Some reject this simple and direct teaching because it seems like it adds to us a work or requirement, which contradicts salvation-as-a-gift and will enable us to boast. However, continuing in faith, repentance, and confession is part of the guaranteed gift of God. The gift of faith is an ever-flowing fountain bringing us to eternal life (John 4:14; 1 Peter 1:5). However, even though salvation is a gift, we too have our role to play:
- Therefore, my dear friends, as you have always obeyed--not only in my presence, but now much more in my absence--continue to work out your salvation with fear and trembling, for it is God who works in you to will and to act according to his good purpose. (Philippians 2:12-13)
Paul claimed that even though salvation is God’s doing, it is also ours. However, God gets the credit for even our obedience:
- But by the grace of God I am what I am, and his grace to me was not without effect. No, I worked harder than all of them--yet not I, but the grace of God that was with me. (1 Corinthians 15:10)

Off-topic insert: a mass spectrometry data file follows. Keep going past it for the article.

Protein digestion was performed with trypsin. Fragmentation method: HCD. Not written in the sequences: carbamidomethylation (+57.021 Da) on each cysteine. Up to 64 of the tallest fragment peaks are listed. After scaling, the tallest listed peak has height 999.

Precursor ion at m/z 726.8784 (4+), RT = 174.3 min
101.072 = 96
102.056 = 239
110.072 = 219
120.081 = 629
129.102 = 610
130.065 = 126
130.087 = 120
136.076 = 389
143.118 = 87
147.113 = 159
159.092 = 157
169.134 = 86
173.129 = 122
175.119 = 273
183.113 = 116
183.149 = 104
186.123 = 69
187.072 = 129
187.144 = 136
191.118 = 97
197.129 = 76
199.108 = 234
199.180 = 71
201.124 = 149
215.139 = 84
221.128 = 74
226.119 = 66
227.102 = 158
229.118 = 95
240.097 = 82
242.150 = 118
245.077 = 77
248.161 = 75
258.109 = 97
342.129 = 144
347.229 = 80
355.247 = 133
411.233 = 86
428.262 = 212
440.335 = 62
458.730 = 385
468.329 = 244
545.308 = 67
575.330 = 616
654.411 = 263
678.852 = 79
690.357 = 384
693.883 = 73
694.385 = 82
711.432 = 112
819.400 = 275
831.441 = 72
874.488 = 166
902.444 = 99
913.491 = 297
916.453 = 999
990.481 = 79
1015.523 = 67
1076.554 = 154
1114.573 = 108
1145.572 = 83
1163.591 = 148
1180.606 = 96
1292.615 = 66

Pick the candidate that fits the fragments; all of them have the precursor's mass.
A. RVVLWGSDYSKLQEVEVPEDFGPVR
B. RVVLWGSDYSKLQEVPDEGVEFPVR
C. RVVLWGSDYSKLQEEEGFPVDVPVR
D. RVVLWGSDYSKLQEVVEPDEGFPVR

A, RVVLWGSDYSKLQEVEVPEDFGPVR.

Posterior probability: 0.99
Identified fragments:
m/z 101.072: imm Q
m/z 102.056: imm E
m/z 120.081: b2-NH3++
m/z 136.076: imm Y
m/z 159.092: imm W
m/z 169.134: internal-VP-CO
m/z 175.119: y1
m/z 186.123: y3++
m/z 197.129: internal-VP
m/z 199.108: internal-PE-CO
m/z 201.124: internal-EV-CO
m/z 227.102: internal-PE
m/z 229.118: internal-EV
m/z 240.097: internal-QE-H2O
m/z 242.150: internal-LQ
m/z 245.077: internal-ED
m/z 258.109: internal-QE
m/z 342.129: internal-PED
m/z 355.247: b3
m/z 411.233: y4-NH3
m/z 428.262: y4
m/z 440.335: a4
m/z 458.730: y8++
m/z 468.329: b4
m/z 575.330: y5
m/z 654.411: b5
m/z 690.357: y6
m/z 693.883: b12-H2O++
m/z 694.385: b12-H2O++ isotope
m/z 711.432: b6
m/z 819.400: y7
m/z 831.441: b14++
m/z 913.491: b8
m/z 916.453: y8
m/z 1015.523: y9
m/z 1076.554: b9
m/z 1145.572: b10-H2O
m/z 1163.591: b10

Paul credited God for even his strenuous labors. Why? Weren’t these labors a matter of Paul’s initiative and effort? Yes and no! They did represent Paul’s efforts, but Paul recognized that God was even responsible for His efforts and initiative. So He gets all the credit.
Do we understand this? I don’t! We have a fancy theological name we attach to it. We call this the doctrine of compatibilism. Somehow, our contributions are compatible with God’s plan and sovereign workings in our lives. How???
Although I don’t understand this, the compatibility of God’s sovereignty with our responsibilities is mirrored throughout Scripture. For example, we have been saved, but we are being saved as we cooperate with God (Hebrews 4:11; 6:10-11; 1 Tim. 4:16). This paradox is something we just need to accept. We make responsible, free, and weighty choices, but at the end of the day, God’s will is done.